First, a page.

Skip to main content

Manage Adversity with Resilience

The way we handle adversity, particularly our resilience, impacts performance. Adversity is anything that gets in the way of achieving goals and objectives. It takes many forms, including self-doubt, emotional reactivity, and disruptions like loss, error, stress, or unexpected change. Some adversity is to be expected.


Our self-awareness and mindset are the keys to successfully handling adversity. Train the mind so you DON’T FREAK OUT. React in panic, anger, or fear and you will not be able to respond effectively. Calm down, manage emotions and mental habits, in the face of adversity and you will be able to recover and respond.

There are many techniques for calming down, but that is a topic for another time. You can visit for some ideas.


Here, in this article, the focus is on how we perceive adverse events. We can view them as obstacles or opportunities. We can believe that we are helpless or that we can influence our situation.



Resilience relies on accepting adversity, perceiving it as an opportunity to recover, and knowing you can act even though you may not be in complete control.

Resilience is the ability to roll with the punches and recover from adversity, to return to a stable state after a disruption. When your project hits a wall, resilience allows you to carry on as best you can.


For example, after a poor performance review, resilience enables an individual, team, or organization to grow from the feedback rather than becoming depressed by it or resistant to it. A resilient project manager will bounce back and learn from the experience of a failed project. An organization that promotes resilience does not blacklist a manager who has failed, but instead provides support.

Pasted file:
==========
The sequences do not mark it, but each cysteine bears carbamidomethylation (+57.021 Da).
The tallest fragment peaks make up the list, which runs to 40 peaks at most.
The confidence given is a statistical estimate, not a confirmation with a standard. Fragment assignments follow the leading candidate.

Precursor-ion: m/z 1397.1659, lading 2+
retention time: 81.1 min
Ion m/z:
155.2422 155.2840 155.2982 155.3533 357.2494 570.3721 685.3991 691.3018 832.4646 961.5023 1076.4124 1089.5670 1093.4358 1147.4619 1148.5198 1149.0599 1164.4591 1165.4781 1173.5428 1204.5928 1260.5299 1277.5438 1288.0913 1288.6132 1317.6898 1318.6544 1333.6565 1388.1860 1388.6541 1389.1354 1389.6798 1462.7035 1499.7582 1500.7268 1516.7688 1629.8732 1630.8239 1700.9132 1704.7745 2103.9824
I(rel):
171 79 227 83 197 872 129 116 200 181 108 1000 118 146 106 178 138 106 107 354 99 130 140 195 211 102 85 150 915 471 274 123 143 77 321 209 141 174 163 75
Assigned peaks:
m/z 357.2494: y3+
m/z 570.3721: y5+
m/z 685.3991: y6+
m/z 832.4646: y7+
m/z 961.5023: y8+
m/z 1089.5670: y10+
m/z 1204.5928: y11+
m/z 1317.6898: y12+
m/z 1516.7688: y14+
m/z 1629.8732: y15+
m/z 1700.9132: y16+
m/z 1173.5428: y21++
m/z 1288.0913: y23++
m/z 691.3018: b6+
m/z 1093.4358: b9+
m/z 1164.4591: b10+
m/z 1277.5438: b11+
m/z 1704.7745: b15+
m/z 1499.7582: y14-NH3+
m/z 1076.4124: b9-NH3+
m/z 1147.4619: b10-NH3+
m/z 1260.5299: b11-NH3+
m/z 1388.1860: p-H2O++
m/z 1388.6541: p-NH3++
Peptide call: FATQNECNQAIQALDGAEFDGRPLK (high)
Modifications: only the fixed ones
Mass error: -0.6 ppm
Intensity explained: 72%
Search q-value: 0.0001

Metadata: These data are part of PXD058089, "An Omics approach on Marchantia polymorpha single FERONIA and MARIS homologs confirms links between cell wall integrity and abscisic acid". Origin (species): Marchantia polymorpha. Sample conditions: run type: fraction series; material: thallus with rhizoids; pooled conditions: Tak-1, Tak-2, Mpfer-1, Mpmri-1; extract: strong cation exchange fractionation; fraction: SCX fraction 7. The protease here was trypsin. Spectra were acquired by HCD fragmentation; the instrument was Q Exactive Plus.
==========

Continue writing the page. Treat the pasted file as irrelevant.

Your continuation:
A resilient person tends to take an active approach toward solving problems, perceives their experiences as constructive opportunities, engages others for assistance and support, and has a positive and practical vision of life.

A resilient team or organization is made up of resilient individuals who support one another. It recovers and moves on when faced with adversity


Adversity Quotient®

Adversity Quotient® (AQ) is a measure of resilience.

“Adversity Quotient® – is a measure of a person’s capacity to deal with the challenges that he or she experiences on a daily basis” (Paul Stoltz, Adversity Quotient®: Turning Obstacles into Opportunities, 1997).”


Paul Stoltz identified four C. O. R. E. dimensions for measuring AQ – Control, Ownership, Reach, and Endurance.


Control is the degree to which there is a sense of the ability to predict and influence adversity. The perception of control, the ability to influence outcomes, results in an incentive to act. The opposite leads to apathy. The person who feels that they have no control is likely to think “There is nothing I can do, so I won’t do anything.” Of course, the practical reality is that we do not have total control. But we can influence the future. Knowing that, if we work at it, we can at least control the way we think and act.


Ownership refers to the sense of accountability for outcomes. With ownership comes the drive to avoid or work through adversity.